The New England Patriots will face their greatest challenge yet on Sunday when they play host to the surging Los Angeles Chargers.
After taking a week off to rest and focus inwardly, the New England Patriots now shift their attention to their divisional round opponent, the Los Angeles Chargers.
About 10 years ago, these two teams ruled the AFC along with the Indianapolis Colts. Those were the days of Tom Brady, Philip Rivers, and Peyton Manning all jockeying for wins and statistical dominance. Each prolific quarterback had his super-weapons: Manning had Marvin Harrison and Reggie Wayne; Rivers had Antonio Gates and LaDainian Tomlinson; and Brady had Randy Moss and Wes Welker.
Brady and the Patriots beat Rivers and the Chargers in back-to-back postseasons back in 2006 and 2007. Since then, the two franchises have gone in completely opposite directions.
The Patriots have played in five separate Super Bowls, winning two and losing three. The Chargers have only made the playoffs three times, losing in the divisional round each instance.
Conventional wisdom and recent history suggests that the Patriots will have no problem extending their superior postseason record against the Chargers on Sunday, but fans looking past L.A. do so at their own peril. An eighth consecutive conference title game appearance is certainly within reach for New England – especially with this game coming at home, where the Patriots are the league’s only undefeated team this season (8-0).
Then again, the Chargers are 7-1 on the road, and that solo loss came right across town playing against the Rams at the L.A. Coliseum. Even many of the Chargers’ home games have felt at times like they were away, due to the small size of their temporary stadium and the freshness of the team’s return to Los Angeles.
In other words, head coach Anthony Lynn’s roster isn’t likely to get too fazed playing a January playoff game in Foxborough. They have had a whole season’s worth of practice tuning out hostile crowd noise and playing with little to no support in the stands.
On paper at least, a reputable argument can be made that L.A. is actually better than New England. The Chargers finished the regular season with a better overall record (12-4) than the Patriots (11-5), but were relegated to Wild Card status due to their sharing a division with Kansas City.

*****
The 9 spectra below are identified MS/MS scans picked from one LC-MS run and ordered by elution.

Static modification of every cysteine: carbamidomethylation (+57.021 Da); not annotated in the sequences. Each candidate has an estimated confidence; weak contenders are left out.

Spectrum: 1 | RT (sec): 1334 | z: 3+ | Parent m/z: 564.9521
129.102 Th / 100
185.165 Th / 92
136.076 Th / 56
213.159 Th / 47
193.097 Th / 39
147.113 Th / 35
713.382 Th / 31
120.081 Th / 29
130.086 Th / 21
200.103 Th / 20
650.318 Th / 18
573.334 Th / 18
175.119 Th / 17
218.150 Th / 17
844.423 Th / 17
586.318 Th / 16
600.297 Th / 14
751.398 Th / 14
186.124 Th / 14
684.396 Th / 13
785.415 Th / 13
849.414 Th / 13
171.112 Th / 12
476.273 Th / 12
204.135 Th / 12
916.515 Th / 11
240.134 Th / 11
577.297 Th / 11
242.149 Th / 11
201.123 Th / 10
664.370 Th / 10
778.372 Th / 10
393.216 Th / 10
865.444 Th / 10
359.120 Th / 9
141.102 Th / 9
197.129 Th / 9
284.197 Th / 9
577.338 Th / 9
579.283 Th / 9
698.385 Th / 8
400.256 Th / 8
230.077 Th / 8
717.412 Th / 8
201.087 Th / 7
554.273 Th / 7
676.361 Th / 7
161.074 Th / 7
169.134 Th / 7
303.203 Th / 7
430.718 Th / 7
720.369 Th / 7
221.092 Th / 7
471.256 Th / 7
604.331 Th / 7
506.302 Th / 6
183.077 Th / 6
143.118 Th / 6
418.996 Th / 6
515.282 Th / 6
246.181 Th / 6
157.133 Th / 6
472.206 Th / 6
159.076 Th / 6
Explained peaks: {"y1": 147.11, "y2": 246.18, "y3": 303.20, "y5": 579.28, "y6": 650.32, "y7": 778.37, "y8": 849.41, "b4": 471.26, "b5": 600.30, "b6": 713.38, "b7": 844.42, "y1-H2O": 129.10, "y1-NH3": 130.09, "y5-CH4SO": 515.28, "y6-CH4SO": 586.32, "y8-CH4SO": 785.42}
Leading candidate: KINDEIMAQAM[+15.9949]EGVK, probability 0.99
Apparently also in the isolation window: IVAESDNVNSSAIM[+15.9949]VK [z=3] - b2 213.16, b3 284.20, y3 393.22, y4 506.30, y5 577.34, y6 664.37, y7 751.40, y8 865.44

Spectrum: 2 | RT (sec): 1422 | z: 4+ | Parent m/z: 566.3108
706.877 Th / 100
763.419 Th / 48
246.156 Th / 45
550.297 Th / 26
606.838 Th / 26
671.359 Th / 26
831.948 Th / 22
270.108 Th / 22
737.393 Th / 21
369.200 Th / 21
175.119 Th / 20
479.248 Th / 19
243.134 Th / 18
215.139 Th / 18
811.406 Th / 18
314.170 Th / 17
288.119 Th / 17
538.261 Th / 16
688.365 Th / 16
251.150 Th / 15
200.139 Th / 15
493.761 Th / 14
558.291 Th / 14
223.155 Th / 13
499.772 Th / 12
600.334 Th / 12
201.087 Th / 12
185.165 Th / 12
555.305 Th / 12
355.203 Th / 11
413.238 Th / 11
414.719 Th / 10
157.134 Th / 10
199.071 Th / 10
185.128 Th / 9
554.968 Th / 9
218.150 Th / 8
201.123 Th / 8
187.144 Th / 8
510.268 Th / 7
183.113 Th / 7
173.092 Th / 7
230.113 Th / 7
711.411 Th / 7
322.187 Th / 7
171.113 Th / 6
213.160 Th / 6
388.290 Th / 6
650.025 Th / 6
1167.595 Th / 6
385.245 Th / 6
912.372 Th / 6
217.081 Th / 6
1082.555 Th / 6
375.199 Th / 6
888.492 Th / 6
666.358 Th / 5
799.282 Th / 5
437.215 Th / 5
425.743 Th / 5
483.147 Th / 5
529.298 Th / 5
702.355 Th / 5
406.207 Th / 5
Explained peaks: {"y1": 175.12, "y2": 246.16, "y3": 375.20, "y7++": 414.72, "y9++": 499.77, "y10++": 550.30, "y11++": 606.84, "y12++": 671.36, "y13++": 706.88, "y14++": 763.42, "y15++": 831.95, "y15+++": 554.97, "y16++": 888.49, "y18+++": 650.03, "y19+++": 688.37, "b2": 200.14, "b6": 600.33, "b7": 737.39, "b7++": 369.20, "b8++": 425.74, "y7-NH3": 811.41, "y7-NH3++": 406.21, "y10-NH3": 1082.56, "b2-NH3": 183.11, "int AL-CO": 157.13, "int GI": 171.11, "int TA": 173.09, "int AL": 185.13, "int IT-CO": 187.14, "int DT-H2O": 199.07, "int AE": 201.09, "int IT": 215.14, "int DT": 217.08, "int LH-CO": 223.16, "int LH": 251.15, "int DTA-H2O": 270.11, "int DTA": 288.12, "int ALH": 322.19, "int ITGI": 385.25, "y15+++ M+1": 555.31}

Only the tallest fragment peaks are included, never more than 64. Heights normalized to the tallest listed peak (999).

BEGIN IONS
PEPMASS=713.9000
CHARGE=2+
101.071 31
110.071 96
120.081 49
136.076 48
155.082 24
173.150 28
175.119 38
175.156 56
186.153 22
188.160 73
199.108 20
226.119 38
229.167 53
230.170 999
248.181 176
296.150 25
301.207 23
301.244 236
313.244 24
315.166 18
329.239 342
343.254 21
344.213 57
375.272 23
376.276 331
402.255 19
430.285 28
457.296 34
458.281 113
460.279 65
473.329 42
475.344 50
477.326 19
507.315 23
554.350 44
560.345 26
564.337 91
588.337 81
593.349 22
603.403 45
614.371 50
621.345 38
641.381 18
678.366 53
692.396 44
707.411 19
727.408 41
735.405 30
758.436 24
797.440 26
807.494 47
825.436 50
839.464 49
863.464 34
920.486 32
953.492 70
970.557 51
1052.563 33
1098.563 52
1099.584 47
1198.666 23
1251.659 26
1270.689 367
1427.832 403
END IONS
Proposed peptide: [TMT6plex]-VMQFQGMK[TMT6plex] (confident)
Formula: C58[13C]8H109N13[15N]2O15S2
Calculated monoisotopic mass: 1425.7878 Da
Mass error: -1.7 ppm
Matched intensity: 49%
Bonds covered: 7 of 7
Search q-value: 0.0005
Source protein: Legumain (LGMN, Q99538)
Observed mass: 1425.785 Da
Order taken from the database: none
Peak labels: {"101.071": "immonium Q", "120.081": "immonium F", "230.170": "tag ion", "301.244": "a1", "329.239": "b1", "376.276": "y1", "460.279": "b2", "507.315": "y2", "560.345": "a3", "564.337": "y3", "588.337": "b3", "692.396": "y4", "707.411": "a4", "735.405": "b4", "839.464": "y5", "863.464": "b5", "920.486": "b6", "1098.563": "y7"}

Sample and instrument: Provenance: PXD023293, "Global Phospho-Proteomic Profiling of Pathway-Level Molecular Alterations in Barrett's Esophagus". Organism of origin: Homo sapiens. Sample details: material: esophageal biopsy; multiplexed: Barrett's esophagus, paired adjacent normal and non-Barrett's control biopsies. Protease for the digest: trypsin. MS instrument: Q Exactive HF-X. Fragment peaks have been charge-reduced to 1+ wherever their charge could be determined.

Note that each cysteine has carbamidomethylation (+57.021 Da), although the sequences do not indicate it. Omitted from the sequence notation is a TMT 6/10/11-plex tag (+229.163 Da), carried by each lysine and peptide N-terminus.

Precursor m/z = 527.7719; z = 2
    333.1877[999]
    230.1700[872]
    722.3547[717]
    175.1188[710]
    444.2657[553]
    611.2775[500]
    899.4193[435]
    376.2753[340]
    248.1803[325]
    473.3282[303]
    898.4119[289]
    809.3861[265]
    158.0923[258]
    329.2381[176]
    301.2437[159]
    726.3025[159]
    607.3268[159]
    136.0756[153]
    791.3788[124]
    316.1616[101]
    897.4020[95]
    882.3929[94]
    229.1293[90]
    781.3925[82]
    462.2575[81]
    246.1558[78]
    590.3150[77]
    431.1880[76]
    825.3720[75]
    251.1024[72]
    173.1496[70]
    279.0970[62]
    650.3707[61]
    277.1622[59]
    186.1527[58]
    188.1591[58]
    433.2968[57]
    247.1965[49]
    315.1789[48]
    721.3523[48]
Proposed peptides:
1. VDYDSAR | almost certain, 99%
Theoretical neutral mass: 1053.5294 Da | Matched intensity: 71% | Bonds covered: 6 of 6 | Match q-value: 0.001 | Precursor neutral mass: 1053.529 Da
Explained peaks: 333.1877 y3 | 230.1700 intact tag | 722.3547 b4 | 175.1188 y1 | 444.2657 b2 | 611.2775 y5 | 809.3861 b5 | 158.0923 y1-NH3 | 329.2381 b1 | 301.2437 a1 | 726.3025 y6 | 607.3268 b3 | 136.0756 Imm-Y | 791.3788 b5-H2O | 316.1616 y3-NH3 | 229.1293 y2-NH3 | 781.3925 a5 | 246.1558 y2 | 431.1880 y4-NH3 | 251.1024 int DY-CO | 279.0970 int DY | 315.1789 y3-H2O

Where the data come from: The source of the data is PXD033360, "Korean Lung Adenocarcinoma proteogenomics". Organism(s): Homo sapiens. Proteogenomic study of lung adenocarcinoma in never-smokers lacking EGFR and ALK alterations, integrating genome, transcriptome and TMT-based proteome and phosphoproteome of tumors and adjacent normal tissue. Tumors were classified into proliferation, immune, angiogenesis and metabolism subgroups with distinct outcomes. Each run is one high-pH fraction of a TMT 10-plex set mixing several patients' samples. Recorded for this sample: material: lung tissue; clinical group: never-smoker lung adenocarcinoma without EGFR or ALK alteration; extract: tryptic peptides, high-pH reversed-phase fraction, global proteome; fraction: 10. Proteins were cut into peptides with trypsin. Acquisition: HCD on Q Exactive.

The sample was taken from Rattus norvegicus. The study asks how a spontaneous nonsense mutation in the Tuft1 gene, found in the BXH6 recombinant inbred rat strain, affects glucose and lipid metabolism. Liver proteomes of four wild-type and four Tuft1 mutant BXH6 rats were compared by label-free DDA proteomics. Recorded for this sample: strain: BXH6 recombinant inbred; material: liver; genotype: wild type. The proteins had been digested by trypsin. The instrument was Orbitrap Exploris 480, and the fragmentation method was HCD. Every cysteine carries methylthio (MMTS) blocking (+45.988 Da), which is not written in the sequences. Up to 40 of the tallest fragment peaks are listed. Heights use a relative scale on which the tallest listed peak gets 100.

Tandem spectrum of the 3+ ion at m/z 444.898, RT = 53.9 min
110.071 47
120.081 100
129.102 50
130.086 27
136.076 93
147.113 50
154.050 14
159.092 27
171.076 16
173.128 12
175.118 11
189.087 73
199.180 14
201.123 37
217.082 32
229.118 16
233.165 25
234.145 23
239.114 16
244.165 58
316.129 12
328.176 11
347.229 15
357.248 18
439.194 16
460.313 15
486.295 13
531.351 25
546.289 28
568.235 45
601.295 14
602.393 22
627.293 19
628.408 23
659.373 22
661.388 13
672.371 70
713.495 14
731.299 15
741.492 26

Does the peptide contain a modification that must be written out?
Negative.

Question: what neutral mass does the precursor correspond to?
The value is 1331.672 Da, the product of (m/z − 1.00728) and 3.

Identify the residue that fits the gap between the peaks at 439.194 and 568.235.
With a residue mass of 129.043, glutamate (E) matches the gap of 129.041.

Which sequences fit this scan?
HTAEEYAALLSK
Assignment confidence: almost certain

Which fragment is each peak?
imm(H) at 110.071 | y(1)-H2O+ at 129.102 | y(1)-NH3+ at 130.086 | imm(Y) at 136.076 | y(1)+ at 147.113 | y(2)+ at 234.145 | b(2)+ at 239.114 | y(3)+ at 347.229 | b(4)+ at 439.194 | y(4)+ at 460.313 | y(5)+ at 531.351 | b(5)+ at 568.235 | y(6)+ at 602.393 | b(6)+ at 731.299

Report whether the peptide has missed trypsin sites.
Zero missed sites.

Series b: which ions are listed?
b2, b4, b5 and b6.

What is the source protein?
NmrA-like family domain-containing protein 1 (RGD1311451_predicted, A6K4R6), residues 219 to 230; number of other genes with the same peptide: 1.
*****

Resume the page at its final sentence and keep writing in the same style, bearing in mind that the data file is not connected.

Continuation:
Brady and Rivers had very similar numbers on the year in terms of touchdowns, passing yards, and interceptions – though Rivers’ completion percentage and overall quarterback rating surpassed Brady’s. Sony Michel had slightly more rush yards than Melvin Gordon, but Gordon had a full 4 more touchdowns on the year. And at receiver, no Patriots player came close to the kind of production Keenan Allen enjoyed in his sixth season.
Defensively, the two teams are a little further apart. The Chargers were the ninth-best defense in terms of yards allowed; the Patriots finished a distant 21st in the same metric. The gap narrows when it comes to scoring defense though, with the Patriots actually coming in just ahead of the Chargers in the final rankings as the seventh and eighth-best teams, respectively.
The problem for New England is that Los Angeles is just so incredibly balanced across the board. They’re ranked No. 9 against the run. They’re also No. 9 against the pass. They have not one, but two Pro Bowl-caliber defensive ends that can make life miserable for Brady, in stars Melvin Ingram and Joey Bosa.
Ingram, in particular, is coming off a ludicrously-impressive showing in the Wild Card round against the Baltimore Ravens, where he had 7 tackles, 2 sacks, and a forced fumble. Patriots tackles Trent Brown and Marcus Cannon will certainly have their hands full on the edges holding both Ingram and Bosa at bay.
If New England hopes to make it out of the divisional round, they’ll need to do two things above all else on Sunday: keep Brady upright against the Chargers pass rush/interior pressure and establish the ground game.
Essentially, that means this game could very well come down to the Patriots offensive line. If the unit plays well (as they have for most of this season) and does a consistent job of opening up running lanes for Michel, James White, and Rex Burkhead, then the Patriots can wear out the L.A. defense with long, slow, methodical scoring drives. Not only will that help tire out the opposing pass rush… it will also keep Rivers on the sideline – fuming and cursing like he always does, most likely – but safely rendered ineffective.
Early weather forecasts also call for cold temperatures and perhaps even snow, which presumably would favor a team like the Patriots over the Chargers, who call sunny southern California their home.
It will be a tall task for New England to prevail in this one, but should the offensive linemen all do their jobs on Sunday, another AFC championship game appearance seems within reach for this team.